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A character rolls stealth with advantage if he is invisible, because he can't be seen. Why doesn't a character get advantage for being behind total cover? The senses you rely on to detect the character is the same. It's also said advantage to stealth when you are hiding in darkness (assuming no darkvision).

Is that not RAW? Do you roll regular either way, or with advantage either way?

Consider this situation:

  • Party's rogue enters the secret passageways around a room and rolls stealth to stay hidden by those inside the room. The stealth roll is just a regular roll even though the baddies inside have no way of seeing the rogue. Now if the same rogue was invisible, he would be rolling stealth with advantage because of it.

Am I missing something? Would rogue be rolling advantage either way, or on the contrary no advantages either way?

Another situation:

  • Invisibility is cast on a rogue in the middle of the combat, rogue is now unseen so he can take the hide action without cover.

Would rogue now roll stealth with advantage because he is unseen or only benefit of being invisible in this situation is enabling hide action without cover? If advantage, shouldn't a rogue behind total cover during a fight also roll with advantage since he can't be seen.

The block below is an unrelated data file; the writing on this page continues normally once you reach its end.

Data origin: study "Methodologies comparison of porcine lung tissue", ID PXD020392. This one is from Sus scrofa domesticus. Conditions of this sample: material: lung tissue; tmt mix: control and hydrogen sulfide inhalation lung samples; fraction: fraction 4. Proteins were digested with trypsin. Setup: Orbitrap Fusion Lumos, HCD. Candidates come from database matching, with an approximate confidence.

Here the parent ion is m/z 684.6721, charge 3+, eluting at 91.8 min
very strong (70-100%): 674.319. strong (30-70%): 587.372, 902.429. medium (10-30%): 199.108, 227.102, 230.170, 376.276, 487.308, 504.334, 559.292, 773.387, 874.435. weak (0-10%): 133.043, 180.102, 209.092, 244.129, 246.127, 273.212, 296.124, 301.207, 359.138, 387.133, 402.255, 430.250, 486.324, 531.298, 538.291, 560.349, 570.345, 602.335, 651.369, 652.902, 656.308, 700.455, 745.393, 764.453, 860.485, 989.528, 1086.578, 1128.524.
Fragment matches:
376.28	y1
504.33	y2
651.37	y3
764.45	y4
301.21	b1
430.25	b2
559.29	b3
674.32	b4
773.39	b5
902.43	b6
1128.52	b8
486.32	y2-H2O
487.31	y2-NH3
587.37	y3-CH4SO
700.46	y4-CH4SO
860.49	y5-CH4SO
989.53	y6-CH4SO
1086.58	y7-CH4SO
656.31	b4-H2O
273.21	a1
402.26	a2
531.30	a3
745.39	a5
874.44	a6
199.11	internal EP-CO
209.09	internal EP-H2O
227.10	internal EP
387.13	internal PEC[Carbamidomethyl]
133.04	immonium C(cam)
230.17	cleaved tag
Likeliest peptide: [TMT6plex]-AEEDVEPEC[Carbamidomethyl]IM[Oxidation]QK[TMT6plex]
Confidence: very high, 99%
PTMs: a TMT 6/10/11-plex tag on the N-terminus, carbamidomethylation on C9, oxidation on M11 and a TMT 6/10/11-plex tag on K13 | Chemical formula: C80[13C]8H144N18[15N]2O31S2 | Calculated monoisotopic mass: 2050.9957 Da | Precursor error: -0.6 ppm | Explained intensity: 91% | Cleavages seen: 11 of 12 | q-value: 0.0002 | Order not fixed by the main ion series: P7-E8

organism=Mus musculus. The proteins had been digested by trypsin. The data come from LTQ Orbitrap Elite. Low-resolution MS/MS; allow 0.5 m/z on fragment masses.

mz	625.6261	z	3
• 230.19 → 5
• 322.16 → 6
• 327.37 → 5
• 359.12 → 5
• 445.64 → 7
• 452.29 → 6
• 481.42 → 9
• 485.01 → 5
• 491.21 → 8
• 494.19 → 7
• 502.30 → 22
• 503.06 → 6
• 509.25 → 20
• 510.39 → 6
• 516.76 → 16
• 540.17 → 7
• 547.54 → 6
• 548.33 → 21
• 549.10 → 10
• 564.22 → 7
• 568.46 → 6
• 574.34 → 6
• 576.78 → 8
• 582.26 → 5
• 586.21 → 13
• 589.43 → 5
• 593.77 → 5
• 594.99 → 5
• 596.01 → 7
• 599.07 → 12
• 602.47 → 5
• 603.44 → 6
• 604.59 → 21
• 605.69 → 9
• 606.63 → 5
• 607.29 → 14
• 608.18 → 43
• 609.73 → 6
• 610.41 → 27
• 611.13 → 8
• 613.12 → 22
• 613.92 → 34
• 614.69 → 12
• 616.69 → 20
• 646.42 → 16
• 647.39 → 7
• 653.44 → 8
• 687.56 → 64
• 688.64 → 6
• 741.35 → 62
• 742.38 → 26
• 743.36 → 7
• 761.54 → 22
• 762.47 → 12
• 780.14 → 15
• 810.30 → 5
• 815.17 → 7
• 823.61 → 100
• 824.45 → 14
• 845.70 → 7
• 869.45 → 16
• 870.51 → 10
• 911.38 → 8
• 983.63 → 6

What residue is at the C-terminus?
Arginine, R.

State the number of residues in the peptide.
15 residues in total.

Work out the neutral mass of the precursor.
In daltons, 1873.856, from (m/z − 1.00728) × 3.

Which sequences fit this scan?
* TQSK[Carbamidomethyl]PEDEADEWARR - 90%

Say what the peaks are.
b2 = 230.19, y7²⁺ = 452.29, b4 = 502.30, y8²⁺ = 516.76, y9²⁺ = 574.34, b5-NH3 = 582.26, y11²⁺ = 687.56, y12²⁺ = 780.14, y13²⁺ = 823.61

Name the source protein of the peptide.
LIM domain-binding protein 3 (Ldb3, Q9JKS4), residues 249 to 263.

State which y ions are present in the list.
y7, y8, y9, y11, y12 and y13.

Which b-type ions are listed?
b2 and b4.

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Being invisible is not different

You do not roll with advantage if you are invisible, you are simply allowed to roll (per the "Hiding" sidebar on PHB p. 177 or here in the basic rules):

You can’t hide from a creature that can see you, and if you make noise (such as shouting a warning or knocking over a vase), you give away your position. An invisible creature can’t be seen, so it can always try to hide

You may have confused an invisible creature's advantage on attack rolls (from being unseen) with it getting advantage on Stealth checks.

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Invisible = heavily obscured = blind = sight blocked

From the invisible condition: "For the purpose of hiding, [an invisible] creature is heavily obscured."

From the Vision and Light rules: "A heavily obscured area ... blocks vision entirely. A creature effectively suffers from the blinded condition when trying to see something in that area."

So, for the purpose of whether one creature can hide (or, I'd argue, remain hidden) from another, invisibility is exactly like having the line of sight blocked.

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